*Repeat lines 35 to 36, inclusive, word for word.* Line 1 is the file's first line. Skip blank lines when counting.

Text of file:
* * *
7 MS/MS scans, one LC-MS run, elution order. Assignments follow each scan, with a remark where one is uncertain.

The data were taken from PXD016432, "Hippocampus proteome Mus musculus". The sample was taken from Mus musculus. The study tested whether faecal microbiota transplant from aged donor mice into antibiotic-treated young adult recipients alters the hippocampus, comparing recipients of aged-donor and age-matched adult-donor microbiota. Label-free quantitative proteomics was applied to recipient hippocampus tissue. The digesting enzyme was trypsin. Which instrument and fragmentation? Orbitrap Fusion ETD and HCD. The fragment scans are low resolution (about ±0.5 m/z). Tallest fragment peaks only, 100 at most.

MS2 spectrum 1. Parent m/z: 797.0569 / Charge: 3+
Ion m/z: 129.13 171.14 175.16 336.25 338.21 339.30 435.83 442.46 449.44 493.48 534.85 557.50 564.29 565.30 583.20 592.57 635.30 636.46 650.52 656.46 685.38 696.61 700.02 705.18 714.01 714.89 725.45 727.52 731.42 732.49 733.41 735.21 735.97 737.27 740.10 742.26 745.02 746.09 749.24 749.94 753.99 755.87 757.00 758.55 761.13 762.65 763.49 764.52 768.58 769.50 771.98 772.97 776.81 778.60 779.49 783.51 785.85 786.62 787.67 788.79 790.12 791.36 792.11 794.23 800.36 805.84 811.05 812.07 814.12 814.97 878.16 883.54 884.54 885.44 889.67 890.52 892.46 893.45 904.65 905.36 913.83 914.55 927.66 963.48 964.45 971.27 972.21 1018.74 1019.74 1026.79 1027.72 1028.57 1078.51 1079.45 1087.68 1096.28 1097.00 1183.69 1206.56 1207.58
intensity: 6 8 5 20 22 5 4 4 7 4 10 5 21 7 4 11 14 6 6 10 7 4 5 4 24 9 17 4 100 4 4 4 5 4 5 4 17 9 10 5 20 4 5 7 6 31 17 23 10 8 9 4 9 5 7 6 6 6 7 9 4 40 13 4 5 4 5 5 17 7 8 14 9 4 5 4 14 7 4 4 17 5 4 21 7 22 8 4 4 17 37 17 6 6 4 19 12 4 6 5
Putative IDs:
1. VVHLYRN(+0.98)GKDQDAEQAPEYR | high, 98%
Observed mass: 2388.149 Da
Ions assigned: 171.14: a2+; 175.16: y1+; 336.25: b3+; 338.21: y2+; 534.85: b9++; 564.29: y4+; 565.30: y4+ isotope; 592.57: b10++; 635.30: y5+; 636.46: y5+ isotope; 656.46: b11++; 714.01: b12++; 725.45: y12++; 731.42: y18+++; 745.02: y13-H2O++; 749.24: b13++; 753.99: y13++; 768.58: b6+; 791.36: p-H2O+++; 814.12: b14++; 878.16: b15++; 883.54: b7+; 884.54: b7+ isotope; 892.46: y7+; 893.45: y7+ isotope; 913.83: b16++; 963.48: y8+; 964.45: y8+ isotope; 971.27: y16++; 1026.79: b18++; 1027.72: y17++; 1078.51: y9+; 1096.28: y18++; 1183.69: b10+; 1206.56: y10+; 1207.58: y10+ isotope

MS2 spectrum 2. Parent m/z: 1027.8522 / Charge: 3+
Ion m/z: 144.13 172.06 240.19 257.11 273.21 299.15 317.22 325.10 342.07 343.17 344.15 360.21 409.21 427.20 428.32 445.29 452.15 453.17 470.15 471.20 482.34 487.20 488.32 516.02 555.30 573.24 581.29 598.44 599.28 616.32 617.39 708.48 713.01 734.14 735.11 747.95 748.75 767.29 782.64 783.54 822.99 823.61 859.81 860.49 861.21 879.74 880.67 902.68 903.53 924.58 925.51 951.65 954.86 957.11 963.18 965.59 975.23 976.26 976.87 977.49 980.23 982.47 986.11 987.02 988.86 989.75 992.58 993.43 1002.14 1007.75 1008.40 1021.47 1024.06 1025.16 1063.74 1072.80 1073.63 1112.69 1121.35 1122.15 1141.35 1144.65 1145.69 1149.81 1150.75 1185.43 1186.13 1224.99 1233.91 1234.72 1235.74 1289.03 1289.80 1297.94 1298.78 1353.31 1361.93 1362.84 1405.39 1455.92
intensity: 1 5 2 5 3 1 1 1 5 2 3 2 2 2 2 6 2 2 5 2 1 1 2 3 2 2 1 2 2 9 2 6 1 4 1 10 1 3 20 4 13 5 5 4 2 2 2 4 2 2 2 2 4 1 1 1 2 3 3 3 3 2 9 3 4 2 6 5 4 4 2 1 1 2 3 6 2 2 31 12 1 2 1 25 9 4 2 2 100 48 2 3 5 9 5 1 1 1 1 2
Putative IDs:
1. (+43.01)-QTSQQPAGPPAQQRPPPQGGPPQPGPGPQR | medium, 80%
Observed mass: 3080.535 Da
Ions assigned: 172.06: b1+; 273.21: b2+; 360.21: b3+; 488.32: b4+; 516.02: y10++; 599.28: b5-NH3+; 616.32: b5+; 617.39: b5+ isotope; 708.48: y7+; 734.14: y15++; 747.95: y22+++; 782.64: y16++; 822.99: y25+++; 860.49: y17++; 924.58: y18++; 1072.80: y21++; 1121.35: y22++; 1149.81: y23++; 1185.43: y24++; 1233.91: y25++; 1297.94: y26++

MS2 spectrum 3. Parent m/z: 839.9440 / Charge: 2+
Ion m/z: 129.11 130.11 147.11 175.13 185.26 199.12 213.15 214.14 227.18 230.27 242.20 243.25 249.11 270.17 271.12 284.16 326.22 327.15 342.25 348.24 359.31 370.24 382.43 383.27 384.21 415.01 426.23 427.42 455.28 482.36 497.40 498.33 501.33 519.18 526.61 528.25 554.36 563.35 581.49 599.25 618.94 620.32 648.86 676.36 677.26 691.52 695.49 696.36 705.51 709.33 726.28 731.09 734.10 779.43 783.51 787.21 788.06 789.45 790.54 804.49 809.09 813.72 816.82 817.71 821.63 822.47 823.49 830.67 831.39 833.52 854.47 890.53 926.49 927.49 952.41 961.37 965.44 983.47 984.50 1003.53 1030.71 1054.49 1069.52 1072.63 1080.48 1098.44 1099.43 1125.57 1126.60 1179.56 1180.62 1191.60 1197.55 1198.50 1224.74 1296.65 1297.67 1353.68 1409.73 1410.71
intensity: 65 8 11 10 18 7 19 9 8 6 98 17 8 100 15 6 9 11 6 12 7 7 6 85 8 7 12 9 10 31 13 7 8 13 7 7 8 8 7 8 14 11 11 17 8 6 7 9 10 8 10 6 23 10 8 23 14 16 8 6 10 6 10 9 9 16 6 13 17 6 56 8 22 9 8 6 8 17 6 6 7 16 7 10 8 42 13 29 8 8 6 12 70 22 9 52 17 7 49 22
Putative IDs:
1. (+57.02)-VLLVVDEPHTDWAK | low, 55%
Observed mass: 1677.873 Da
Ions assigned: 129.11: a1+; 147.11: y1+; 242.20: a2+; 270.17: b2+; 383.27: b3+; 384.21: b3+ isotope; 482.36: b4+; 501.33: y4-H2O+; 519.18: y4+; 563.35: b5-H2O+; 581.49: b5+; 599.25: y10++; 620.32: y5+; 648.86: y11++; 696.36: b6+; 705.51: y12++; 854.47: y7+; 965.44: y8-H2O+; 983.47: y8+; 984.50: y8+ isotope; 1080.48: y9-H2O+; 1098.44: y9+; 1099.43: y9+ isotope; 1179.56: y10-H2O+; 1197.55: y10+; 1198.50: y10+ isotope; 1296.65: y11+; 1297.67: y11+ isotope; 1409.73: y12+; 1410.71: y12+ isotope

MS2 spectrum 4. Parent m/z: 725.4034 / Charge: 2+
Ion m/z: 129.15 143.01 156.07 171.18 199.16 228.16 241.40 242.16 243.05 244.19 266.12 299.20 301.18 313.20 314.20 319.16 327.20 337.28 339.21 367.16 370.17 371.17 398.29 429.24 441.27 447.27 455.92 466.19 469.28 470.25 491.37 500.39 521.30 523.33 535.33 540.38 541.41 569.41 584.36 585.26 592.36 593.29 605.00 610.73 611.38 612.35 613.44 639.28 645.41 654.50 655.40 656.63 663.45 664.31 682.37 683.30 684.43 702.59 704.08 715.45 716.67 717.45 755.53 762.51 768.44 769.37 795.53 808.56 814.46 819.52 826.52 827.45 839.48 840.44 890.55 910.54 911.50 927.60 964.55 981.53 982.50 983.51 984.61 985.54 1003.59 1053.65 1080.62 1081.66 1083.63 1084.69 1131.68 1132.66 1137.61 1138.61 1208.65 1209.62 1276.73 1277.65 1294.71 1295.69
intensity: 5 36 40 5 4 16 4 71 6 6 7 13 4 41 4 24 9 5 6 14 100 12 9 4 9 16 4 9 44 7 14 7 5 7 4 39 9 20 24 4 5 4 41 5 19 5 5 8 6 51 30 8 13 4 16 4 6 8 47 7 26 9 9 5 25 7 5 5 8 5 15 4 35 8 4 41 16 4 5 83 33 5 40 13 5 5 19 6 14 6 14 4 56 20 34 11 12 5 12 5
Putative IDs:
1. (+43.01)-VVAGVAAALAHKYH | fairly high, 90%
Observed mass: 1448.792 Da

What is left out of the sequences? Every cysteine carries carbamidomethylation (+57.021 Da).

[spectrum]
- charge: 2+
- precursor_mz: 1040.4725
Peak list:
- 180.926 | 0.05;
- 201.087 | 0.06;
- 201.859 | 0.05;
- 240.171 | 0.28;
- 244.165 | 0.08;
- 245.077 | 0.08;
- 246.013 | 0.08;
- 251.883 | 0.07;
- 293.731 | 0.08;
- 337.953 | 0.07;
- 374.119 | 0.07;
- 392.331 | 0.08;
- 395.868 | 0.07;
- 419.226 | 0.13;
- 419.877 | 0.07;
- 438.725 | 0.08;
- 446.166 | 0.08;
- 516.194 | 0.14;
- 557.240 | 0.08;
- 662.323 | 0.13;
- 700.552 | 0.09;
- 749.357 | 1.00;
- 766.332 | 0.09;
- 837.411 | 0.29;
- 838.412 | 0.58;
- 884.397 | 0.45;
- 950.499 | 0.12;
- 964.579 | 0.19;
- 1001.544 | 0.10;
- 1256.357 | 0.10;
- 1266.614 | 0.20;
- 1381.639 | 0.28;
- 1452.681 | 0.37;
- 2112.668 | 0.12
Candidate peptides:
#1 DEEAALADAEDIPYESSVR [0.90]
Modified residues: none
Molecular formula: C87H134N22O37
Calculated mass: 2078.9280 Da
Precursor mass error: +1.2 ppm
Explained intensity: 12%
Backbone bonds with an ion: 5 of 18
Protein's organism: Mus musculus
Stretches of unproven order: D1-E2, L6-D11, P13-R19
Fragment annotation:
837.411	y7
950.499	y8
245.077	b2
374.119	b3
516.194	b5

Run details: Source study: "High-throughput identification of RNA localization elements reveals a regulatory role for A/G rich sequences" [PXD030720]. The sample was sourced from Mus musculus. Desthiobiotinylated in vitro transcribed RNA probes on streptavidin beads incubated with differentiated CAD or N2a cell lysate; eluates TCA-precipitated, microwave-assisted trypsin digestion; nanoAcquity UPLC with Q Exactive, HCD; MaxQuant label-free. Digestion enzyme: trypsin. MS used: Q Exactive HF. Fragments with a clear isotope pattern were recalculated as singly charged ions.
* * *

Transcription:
- 180.926 | 0.05;
- 201.087 | 0.06;